The LastPass Hack: Crypto Thefts

It seems since March 2023, the LastPass hack of 2022 has become real for some people. Brian Krebs reports that some LastPass vaults appear to have been cracked open and Cryptoassets lifted from victims. The common thread between victims being that they are long-time users of LastPass and they appear to have stored their seed phrases for their Cryptowallets in LastPass.

Of course LastPass was hacked left and right in 2022 and it seems ALL existing vaults (at least) were lifted by the attackers.

Given LastPass’s reticence to force the encryption iterations from 1, 500 or something equally weak for early adopters, these users were storing their secrets with little protection unless they did something about it. In 2018, LastPass was forcing 100’100 iterations on new users but, again, “old” users were still stuck on tiny iterations.

That left those people exposed and if they did nothing, their vault when stolen was badly protected.

Think Like The Attacker

The person or team who stole the vaults have access to certain information that will certainly help them to prioritise compute time against reward:

  • Email address. The email for LastPass would give a clue about the owner and help prioritise the compute allocation to crack a vault
  • Iterations. You have to assume that iterations are metadata because the application layer to open the vault has to know how many iterations are required to open the vault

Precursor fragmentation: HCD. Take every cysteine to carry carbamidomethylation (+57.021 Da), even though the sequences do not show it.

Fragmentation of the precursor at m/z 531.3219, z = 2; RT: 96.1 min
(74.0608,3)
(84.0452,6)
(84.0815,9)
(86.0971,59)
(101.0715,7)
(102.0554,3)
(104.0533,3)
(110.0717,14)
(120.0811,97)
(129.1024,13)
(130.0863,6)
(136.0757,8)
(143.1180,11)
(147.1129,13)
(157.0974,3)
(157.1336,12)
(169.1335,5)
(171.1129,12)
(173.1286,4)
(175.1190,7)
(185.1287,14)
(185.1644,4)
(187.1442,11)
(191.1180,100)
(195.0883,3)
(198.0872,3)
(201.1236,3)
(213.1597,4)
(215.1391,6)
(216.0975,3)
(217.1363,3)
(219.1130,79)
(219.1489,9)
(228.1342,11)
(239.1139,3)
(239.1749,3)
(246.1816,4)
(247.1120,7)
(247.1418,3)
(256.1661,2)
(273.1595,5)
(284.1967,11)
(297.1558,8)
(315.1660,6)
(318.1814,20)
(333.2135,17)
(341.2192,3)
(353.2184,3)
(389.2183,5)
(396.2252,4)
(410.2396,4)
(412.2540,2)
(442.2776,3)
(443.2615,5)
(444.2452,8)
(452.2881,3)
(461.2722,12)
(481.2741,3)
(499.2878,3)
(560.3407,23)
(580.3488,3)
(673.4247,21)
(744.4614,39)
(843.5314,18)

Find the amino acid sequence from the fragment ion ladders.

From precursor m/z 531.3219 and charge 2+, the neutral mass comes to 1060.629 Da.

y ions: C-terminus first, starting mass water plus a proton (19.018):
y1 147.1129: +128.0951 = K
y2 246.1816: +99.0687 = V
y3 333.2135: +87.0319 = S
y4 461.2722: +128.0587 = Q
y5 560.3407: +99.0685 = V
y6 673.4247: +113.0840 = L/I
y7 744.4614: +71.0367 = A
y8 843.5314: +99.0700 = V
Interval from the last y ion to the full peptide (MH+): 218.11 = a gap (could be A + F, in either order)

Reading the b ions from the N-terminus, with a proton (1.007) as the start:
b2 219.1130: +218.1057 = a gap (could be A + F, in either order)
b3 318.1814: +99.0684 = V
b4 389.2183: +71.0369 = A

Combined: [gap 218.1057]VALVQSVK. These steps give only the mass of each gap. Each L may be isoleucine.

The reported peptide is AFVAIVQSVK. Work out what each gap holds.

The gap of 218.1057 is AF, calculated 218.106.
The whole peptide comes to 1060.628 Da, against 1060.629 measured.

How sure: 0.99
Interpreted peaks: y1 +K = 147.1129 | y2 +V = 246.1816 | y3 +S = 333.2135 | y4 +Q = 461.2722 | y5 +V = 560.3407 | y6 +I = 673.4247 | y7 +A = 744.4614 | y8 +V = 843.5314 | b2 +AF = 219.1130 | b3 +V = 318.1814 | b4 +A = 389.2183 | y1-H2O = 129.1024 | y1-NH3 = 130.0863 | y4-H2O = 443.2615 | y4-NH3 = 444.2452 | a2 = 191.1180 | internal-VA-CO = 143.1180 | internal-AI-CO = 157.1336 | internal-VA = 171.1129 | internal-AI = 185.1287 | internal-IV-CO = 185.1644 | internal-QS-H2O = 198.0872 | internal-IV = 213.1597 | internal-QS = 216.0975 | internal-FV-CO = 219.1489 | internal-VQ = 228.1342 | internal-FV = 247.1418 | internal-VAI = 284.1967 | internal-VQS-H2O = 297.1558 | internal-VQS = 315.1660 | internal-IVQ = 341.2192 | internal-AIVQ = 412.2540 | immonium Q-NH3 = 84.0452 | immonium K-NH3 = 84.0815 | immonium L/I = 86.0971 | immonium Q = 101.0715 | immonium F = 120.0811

An Nvidia 3090 can do roughly 4 million [password guesses] per second with 1000 iterations

This is simply a time bomb at such low iterations. It is purely a question of compute time ($$$) per vault to get to a point where the contents are decrypted.

Note: MFA is of no help nor protection here since an MFA code would only be used at the application layer when a user is unlocking the vault in an application or in a web context…..otherwise, it’s zero protection. Ouch!

Money Money Money

The assumption is that the attacker(s) looked at the vaults and metadata, possibly cross-referenced email addresses and iterations to reduce the vaults that they saw value in – and then attacked in that priority.

It makes sense; there is an expense in cracking vaults and aiming the compute power at the vaults that might result in monetary gain is the obvious approach. For example, finding a LastPass vault with an email of a Cryptocurrency trading firm with a handful of iterations is always likely to lead to a financial gain.

That initial investment with a million buck return makes the next wallets “cheap” by comparison. Given the fact that the transactions out of wallets into the [trackable] attacker wallet(s) amounts to around $35 million, it seems the criminals managed to roll the snowball.

LastPass Users – worried?

The typical LastPass user does not need to worry so much as long as they do the following:

  • Move from LastPass (obvious)
  • Change passwords where monetary loss may occur
  • Change passwords on email platforms (and enable MFA)

The cracking of these vaults seems very focused which is clear given the compute costs that are necessary to decrypt vaults, especially those with more iterations.

If you are a LastPass user with seed phrases, passwords to Cryptovaults or something similar, change your passwords and move your assets to a new wallet.

Was this the goal of the LastPass hack?

Yes. The targeting of a LastPass dev, at a personal level, via a Plex flaw suggests some reconnaissance (LinkedIn?) and an idea that the fruits of an attack would be rewarding. It seems the attack, long-term, is rewarding and those with large funds in Cryptowallets should be cautious.